In today’s market, it is imperative to be knowledgeable and have an edge over the competition. ACI members have it…they are engaged, informed, and stay up to date by taking advantage of benefits that ACI membership provides them.
Read more about membership
Become an ACI Member
Founded in 1904 and headquartered in Farmington Hills, Michigan, USA, the American Concrete Institute is a leading authority and resource worldwide for the development, dissemination, and adoption of its consensus-based standards, technical resources, educational programs, and proven expertise for individuals and organizations involved in concrete design, construction, and materials, who share a commitment to pursuing the best use of concrete.
American Concrete Institute
38800 Country Club Dr.
Farmington Hills, MI
Chat with Us Online Now
Feedback via Email
Home > Publications > International Concrete Abstracts Portal
The International Concrete Abstracts Portal is an ACI led collaboration with leading technical organizations from within the international concrete industry and offers the most comprehensive collection of published concrete abstracts.
Title: Using Nitrogen Adsorption to Quantitatively Study Microstructure of Cement Pastes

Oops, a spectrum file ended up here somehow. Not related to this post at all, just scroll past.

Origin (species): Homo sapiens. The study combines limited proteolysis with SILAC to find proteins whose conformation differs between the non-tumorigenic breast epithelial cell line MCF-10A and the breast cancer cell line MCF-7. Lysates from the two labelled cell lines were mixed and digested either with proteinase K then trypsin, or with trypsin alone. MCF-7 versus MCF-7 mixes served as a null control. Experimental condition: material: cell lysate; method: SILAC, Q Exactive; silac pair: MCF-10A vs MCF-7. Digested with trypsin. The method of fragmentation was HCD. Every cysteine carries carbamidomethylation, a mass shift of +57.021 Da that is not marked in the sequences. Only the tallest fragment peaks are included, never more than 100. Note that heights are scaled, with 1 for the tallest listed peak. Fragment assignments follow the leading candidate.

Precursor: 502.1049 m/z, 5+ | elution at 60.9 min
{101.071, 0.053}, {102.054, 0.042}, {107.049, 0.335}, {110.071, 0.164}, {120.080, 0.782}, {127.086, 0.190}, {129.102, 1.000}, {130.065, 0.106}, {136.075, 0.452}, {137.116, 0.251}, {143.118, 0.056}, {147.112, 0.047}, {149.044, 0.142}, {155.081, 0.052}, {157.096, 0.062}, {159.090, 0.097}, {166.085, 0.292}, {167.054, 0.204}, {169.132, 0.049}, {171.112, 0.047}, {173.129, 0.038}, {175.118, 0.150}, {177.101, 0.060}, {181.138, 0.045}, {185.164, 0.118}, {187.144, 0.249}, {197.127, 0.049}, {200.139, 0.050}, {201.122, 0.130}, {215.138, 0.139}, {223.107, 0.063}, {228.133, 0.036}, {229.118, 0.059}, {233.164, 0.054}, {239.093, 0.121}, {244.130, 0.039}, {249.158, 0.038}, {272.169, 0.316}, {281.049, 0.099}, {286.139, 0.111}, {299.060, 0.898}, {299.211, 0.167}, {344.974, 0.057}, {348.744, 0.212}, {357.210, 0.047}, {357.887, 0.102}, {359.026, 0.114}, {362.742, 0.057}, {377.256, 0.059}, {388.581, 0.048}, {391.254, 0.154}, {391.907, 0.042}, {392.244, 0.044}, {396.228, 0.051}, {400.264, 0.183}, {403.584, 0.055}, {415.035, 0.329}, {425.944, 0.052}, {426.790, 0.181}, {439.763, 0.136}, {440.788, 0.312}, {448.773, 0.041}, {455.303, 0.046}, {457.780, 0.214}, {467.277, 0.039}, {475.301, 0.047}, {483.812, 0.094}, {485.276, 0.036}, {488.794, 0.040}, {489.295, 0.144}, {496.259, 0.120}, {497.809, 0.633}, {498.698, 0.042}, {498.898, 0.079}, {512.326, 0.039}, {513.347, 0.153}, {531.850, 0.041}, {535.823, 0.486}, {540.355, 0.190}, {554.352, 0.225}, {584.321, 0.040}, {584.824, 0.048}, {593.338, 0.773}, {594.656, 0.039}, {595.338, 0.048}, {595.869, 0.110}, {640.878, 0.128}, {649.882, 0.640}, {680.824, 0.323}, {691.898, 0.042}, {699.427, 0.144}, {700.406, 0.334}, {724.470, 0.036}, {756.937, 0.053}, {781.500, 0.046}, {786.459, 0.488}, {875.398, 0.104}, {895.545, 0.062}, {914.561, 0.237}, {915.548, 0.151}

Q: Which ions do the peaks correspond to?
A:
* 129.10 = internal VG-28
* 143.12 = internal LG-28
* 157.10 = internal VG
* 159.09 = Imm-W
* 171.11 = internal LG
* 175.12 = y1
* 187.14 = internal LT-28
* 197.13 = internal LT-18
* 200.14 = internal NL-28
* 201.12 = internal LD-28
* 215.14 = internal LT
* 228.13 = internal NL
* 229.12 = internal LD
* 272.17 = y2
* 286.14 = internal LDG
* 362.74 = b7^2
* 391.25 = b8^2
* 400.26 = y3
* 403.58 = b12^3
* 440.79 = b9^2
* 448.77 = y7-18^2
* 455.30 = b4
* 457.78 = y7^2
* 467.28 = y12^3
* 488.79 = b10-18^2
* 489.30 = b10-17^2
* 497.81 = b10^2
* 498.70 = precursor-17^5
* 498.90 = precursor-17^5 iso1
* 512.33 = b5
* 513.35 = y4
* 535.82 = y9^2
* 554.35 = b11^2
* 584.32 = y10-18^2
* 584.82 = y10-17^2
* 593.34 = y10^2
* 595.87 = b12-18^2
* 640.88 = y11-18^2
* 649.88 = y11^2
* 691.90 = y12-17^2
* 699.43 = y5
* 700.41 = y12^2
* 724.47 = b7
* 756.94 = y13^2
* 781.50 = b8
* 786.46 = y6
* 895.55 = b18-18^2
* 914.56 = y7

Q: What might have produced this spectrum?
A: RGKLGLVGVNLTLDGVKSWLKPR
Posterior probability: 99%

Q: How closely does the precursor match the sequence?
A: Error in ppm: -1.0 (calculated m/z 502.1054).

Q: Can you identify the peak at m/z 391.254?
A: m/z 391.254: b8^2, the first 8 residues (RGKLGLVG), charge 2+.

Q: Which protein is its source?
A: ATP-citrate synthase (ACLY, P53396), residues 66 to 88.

Author(s): M. C. Garci and H. M. Jennings
Publication: Special Publication
Appears on pages(s): 133-146
Keywords: absorption; cement past; nitrogen; water-cement ratio
Abstract:Nitrogen adsorption is quick, inexpensive method for measuring the surface area of mesoporous materials. The use of this method for studying cement-based materials has generated much controversy in part because the values obtained are quite variable and differ from those measured using water adsorption, SAXS, SANS, or NMR techniques. No two measure the same surface area of cement paste. Although nitrogen may not measure all of the surfaces in a cement paste, a quantitative measurement of the surfaces accessible to nitrogen is till a valuable number. When variation due to sample preparations minimized, the effects of variables on the nitrogen B.E.T. surface area become clear. Evidence from the effects of w/c and age on surface area shows that there are two types of C-S-H can be manipulated, with potential effects on physical properties such as drying shrinkage and creep.
Click here to become an online Journal subscriber